(Denver Post file)

Editorial: Why some Colo. employers still need no-pot policies

The Colorado Supreme Court needs to send a clear message when it rules on whether employers can enforce a zero-tolerance policy on marijuana — even regarding off-the-job use under the medical marijuana amendment.

That amendment says, “Nothing in this section shall require any employer to accommodate the medical use of marijuana in any workplace.”

By any reasonable inference, that means an employer can impose, as a condition of hiring, a mandate of no marijuana use. Otherwise it would be virtually impossible for employers to ensure that workers are not under the influence or suffering the residual effects of much earlier consumption.

Remember, most medical marijuana patients say they need the drug for serious chronic pain. Presumably that pain and the need for relief don’t magically vanish when someone shows up for work.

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It’s not that we’re indifferent to the plight of Brandon Coats, a medical marijuana patient fired by Dish Network after a positive drug test whose lawsuit is before the high court. Nor do we believe employers should be in the business, generally, of trying to regulate the off-duty behavior of their workers. Quite the contrary, in fact.

But employers clearly do have a reasonable basis for adopting zero-tolerance policies for some categories of workers, and a ruling that went Coats’ way would essentially torpedo that possibility.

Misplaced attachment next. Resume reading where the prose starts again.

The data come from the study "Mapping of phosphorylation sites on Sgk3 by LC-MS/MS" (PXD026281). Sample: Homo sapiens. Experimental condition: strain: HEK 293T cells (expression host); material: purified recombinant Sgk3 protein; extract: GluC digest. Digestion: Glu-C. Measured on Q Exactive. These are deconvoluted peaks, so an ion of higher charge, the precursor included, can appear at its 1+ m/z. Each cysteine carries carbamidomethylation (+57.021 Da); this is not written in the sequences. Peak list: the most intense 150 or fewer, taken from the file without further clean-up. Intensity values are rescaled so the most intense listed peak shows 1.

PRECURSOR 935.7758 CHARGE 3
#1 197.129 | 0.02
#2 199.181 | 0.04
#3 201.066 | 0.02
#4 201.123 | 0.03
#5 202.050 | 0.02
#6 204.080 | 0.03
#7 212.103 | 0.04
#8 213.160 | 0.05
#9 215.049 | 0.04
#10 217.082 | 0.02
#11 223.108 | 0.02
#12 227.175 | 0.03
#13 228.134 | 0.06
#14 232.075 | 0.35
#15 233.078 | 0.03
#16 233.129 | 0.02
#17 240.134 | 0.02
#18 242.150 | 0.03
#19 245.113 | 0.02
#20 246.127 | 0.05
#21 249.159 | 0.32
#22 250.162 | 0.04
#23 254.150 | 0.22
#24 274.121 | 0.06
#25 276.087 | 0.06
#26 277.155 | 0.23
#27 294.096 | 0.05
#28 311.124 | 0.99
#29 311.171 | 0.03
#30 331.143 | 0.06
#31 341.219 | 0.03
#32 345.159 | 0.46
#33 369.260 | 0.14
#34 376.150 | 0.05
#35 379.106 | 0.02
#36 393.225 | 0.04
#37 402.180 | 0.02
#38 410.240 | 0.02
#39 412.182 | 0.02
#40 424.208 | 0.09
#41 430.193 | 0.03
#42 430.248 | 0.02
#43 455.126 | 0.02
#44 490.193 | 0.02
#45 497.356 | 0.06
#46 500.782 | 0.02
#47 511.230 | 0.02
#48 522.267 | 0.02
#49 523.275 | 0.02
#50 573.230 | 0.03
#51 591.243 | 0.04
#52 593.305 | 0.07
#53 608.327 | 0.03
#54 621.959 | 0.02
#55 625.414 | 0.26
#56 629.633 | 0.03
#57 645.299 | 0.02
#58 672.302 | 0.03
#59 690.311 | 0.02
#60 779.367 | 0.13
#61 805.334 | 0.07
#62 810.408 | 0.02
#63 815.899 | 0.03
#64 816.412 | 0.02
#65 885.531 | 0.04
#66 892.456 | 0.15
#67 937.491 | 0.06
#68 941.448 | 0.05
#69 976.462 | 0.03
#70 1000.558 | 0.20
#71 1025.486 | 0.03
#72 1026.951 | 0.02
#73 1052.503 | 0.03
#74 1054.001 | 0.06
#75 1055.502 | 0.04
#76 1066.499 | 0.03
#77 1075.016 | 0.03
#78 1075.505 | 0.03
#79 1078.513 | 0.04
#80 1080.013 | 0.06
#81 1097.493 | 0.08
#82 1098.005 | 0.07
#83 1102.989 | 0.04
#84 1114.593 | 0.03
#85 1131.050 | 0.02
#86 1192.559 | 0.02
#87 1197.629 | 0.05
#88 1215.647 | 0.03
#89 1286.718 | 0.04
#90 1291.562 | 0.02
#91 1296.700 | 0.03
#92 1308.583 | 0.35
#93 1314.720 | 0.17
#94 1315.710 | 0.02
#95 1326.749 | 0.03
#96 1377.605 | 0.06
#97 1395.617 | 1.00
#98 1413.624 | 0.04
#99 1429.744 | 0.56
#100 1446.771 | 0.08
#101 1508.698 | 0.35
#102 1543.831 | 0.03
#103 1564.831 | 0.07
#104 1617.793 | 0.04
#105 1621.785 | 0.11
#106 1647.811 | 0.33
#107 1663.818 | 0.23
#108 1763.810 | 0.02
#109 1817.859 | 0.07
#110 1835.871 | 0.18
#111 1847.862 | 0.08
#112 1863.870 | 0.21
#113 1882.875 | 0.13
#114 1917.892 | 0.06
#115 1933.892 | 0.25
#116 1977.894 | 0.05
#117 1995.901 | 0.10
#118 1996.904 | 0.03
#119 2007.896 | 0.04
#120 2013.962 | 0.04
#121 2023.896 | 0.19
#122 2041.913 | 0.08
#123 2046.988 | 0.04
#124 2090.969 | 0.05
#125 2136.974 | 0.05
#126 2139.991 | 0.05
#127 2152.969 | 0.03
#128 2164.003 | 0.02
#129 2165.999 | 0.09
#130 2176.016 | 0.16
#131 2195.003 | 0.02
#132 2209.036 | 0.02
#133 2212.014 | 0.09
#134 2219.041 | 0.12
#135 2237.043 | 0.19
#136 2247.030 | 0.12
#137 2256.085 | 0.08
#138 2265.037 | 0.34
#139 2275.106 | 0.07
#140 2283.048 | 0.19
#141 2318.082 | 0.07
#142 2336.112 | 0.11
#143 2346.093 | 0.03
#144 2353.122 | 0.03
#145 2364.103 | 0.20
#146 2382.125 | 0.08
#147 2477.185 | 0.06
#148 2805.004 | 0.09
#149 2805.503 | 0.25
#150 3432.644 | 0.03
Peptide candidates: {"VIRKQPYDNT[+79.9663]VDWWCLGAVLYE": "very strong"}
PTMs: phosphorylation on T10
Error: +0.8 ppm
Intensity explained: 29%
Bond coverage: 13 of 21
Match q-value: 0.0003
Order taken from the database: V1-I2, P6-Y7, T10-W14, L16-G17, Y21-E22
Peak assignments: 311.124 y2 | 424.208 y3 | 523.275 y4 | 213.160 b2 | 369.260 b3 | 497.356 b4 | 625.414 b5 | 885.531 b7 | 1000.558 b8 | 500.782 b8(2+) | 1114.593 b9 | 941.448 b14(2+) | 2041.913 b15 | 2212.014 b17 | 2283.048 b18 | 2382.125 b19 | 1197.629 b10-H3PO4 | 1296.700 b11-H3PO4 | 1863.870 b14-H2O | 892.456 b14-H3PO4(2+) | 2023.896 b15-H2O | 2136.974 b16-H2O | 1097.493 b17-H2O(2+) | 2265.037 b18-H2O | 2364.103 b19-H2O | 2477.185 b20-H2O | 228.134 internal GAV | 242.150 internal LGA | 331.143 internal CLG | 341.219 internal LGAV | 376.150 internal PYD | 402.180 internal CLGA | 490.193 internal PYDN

In a brief urging the court to uphold an appeals court ruling in favor of Dish, Attorney General John Suthers points out that the state of Colorado alone employs thousands of workers who “are responsible for ensuring the safety and security of the general public,” from correctional workers to state troopers, to snowplow operators. And for the most part, they are subject to federal rules requiring zero-tolerance policies.

“Employers should not be forced to defend compliance with federal law … simply to terminate someone like a safety-sensitive transportation worker for using marijuana and potentially risking the safety of others,” the brief says.

Indeed. Workers who sign on with an employer know what the drug policy is — and they should abide by it.

This story was first published on DenverPost.com